San Giorgio alla Costa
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The church of San Giorgio alla Costa, called in earlier times also dei Santi Giorgio e Massimiliano dello Spirito Santo (of Ss. George and Maximilian of the Holy Spirit) is a small historical church in the Oltrarno district of the centre of Florence, situated on the steep slope of via Costa San Giorgio which runs uphill from Ponte Vecchio to Forte di Belvedere.
In earlier times there existed at this locality three small churches of which one was dedicated to the martyr Saint George, another to Saint Sigismund and the third to Saint Mamilian. The church of San Giorgio (St George) predated the year 1000 and was one of the main priorie (priories) of medieval Florence.
It was for this church that the young Giotto painted the altarpiece Madonna di San Giorgio alla Costa (San Giorgio alla Costa Virgin) known also as Madonna col Bambino in trono e due Angeli (Virgin enthroned with Child and two angels), currently conserved in the Diocesan Museum at Santo Stefano al Ponte, Florence. Not long after the completion of Giotto's commission, a convent was built on to the church, and this convent was enlarged and completely renovated in the course of the fifteenth century. The establishment belonged in turn to the Canons of Sant'Andrea a Mosciano, to the Dominicans and to the Silvestrines.
In the period when Silvestrines were in possession, around the year 1457 Alesso Baldovinetti was commissioned to paint in tempera on wood a depiction of the Annunciation now conserved in Florence's Uffizi Gallery. Giorgio Vasari mistaken attributed it to Pesellino. Some have seen in the painting's architectural background an allusion to the work of Michelozzo.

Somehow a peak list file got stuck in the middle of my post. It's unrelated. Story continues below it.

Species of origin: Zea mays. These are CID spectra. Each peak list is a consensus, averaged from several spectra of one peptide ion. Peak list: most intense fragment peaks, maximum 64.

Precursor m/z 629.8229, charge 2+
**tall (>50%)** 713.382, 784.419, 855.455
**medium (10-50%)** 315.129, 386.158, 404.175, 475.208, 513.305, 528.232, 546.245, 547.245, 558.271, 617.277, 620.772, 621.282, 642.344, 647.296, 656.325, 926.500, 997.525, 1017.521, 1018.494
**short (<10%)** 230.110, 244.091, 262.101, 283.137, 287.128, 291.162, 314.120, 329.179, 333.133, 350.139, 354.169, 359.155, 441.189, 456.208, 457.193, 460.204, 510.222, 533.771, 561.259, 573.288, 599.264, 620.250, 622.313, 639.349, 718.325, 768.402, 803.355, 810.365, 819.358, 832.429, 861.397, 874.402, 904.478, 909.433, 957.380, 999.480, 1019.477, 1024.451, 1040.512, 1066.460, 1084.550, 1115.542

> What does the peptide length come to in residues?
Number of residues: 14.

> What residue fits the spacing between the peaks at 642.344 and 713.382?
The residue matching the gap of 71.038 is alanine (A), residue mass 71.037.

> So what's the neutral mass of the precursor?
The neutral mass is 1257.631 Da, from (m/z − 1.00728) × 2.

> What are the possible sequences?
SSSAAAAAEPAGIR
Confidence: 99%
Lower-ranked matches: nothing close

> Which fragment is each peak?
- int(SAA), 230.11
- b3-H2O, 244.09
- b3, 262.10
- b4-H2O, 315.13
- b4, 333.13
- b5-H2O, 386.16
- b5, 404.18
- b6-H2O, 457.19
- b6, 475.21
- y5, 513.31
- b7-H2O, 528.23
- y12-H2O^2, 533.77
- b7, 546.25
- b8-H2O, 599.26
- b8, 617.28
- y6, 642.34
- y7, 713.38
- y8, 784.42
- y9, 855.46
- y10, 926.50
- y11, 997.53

In 1520 at the behest of Lucrezia de' Medici, the daughter of Lorenzo il Magnifico, a new convent was dedicated to the Holy Spirit and entrusted to the Vallombrosan nuns. In 1705-1708 the church was renovated by the architect Giovanni Battista Foggini and the interior decorated with works in Rococo style by Alessandro Gherardini and Anton Domenico Gabbiani (Descent of the Holy Spirit in the oval over the high altar).
Along with many other religious establishments in the city and throughout Europe, the convent was seized by the civil authoritities during the upheavals stemming from the French Revolution and the expansion of the Napoleonic Empire, in 1808. In the years that followed, there was a period, between 1926 and 1933, when it served as the Caserma Vittorio Veneto (Vittorio Veneto Barracks), which was concerned in particular with the formation of trainee medical officers and pharmacists for the Military School of Medicine.
The church has been for some time in the hands of the Romanian Orthodox Church, though structural problems in the roof have made the church itself unusable and the congregation has been meeting in a nearby room.